Dorian’s destruction continues long after storm for GCS woman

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Muntrella Woodard is desperate.

She can only communicate with her sister through occasional text messages. Even with that, she already can sense the futility in her sister’s cryptic words.

Muntrella’s family has water and food. What they lack is hope. Hurricane Dorian stole that. Her sister and four nieces survived Dorian’s fury and were moved from Abaco Island to a tent at Freeport. For now, all they can do is wait, not knowing what’s ahead.

“They lost everything,” Muntrella said. “There’s nothing left. They can’t go home because there’s nothing to go back to. It’s gone. What are they going to do now?”

Muntrella, a nurse in Green Cove Springs, moved from Nassau South Beach to the United States in 1988. She’s worked tirelessly since Dorian made landfall on Sept. 3 and unleashed, without prejudice, devastating Category 5 winds with gusts of 220 mph and a storm surge of 24 feet that lasted for two days.

The Bahamas never had a chance.

Muntrella nervously waited two days before getting a text message from her sister.

“I thought they were dead,” Muntrella said. “She said the wind was so hard it was white. You couldn’t see. She said everyone is in shock. It will take a long time to get over this. This will take more than therapy. Right now, nobody wants to be on the islands anymore.”

Muntrella wants to get her family out of the Bahamas. Answers have been fleeting, and the lack of information only adds to her anguish.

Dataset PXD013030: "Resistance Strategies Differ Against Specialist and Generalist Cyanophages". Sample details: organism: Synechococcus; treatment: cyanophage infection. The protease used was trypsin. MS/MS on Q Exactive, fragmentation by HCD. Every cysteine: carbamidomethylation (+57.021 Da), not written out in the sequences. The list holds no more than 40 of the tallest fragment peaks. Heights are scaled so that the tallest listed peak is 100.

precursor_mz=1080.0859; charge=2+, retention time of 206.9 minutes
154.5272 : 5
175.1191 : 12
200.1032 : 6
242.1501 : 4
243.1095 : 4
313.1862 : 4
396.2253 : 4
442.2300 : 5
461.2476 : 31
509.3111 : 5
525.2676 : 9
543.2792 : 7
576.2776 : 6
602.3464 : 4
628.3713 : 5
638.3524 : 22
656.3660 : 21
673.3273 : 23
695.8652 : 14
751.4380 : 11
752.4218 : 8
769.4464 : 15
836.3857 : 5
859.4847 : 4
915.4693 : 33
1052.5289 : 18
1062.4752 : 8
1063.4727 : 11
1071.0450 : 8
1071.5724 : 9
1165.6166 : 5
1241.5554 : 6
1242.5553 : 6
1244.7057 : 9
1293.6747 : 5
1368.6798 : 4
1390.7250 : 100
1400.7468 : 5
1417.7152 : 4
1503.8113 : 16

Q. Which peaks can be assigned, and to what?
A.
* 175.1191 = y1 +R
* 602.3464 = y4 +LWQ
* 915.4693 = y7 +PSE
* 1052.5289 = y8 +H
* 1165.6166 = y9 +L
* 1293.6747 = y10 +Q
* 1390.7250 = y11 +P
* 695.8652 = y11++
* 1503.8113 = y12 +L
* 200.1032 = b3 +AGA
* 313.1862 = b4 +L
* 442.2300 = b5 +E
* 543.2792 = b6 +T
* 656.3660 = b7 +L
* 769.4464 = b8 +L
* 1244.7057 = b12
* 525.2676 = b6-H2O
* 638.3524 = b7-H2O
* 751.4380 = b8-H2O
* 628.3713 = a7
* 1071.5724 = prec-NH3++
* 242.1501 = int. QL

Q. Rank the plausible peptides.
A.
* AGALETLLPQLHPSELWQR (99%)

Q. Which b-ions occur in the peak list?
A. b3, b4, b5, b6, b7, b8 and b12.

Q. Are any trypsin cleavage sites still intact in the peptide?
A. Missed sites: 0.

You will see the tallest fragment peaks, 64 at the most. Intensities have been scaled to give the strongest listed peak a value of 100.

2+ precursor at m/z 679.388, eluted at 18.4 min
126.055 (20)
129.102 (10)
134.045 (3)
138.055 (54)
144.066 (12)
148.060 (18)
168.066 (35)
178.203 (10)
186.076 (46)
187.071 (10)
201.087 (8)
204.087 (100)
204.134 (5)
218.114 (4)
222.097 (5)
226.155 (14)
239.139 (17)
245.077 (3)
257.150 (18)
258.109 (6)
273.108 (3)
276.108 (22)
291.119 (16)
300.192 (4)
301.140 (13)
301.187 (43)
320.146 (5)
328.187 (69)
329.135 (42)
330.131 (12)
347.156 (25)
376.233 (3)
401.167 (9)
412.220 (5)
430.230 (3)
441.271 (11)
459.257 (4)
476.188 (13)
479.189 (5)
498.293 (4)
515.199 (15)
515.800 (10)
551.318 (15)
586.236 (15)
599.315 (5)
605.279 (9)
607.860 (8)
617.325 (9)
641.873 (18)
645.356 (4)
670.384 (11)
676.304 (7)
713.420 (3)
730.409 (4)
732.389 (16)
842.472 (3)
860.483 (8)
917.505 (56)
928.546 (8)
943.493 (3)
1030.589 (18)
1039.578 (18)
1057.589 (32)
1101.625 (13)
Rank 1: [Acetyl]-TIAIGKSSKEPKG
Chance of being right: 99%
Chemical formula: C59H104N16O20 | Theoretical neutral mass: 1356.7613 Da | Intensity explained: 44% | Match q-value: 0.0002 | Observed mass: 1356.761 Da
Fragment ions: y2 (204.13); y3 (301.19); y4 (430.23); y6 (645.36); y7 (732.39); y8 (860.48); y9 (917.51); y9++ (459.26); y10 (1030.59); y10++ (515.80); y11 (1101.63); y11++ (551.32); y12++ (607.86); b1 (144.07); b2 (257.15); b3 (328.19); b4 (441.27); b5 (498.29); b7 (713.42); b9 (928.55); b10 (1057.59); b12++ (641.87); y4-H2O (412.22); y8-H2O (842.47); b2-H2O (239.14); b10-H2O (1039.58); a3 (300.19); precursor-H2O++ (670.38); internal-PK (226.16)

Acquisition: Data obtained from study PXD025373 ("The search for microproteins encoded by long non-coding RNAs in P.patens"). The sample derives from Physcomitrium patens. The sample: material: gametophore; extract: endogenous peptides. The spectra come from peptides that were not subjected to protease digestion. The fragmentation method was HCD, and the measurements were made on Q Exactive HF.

“I called the Bahamian Consulate and I got a recording that said it’s closed for Hurricane Dorian,” she said. “The hurricane is long gone. Why are they closed now?”

She’s also called U.S. Immigration and several hurricane relief organizations without success.

But the destruction – and hopelessness – remains in her native homeland.

The United Nations estimated the storm left 76,000 islanders homeless. Muntrella said her sister said there’s a strong stench of death.

“They’ll be fishing bodies out for a long time,” Muntrella said. “Two of my nieces are doctors. They said it’s really bad.”

Muntrella wants to get her family on U.S. soil. She’s frustrated she can’t find an easier, certainly more humane, way to end her family’s suffering. So far, calls are forwarded to answering machines or left unanswered.

Despite the catastrophic emergency, valid passports and travel visas still are required for Bahamians who use boats to find refuge in the United States, according to the Department of Homeland Security. And only a handful have access to an airplane.

With thousands seeking an escape, it could take weeks, maybe months, to sort through all the paperwork.

It’s time Muntrella said Bahamians don’t have.

“People are dying all around them,” she said. “They’ve been getting food and water, but they need so much more. I went through (Hurricane) Andrew (in 1992) and I had to live in a shelter. I understand what my family is going through. I know what it’s like to have nothing to go back to. I’m calling everyone. I’m so tired. I just want to help relieve their suffering.”

If she can get her family to Green Cove Springs, she knows there are enough support groups in the county to help.

“My family is living in a tent with hundreds of other people,” Muntrella said. “They are overcrowded and everyone’s getting desperate. I haven’t been able to talk with my sister. I can only text. I want to help so much, but I feel like I can’t do anything.”

Which only adds to Dorian’s path of destruction.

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